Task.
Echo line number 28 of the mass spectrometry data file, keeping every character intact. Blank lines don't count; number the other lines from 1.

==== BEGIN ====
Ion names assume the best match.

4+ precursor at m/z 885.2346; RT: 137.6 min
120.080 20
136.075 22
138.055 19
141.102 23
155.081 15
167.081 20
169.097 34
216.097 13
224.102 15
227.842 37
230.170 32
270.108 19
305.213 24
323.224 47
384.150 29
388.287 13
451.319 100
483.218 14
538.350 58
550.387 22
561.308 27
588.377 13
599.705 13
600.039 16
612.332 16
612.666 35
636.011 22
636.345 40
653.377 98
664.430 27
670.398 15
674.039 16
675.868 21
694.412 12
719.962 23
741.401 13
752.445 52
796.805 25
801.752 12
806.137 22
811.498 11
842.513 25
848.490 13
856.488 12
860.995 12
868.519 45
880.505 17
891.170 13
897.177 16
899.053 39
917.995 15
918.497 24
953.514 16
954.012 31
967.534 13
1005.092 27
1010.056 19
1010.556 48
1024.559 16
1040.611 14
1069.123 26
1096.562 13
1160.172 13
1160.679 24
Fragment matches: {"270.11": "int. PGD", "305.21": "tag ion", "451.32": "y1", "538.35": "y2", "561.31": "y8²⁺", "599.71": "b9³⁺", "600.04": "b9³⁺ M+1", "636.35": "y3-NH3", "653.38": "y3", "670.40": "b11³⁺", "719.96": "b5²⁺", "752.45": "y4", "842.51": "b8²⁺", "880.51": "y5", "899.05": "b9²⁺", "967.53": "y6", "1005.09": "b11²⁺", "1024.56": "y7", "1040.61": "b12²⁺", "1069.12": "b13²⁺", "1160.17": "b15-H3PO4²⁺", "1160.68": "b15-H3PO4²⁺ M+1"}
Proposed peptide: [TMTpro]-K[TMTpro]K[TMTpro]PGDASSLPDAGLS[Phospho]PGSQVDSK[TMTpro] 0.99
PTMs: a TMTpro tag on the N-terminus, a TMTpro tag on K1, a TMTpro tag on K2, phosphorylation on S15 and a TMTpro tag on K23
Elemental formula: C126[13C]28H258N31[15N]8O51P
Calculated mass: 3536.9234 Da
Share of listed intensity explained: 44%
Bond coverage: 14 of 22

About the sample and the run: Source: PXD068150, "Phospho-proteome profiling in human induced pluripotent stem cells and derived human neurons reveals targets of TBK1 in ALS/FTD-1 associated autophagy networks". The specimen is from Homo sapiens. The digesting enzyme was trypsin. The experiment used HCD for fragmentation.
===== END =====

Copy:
612.666 35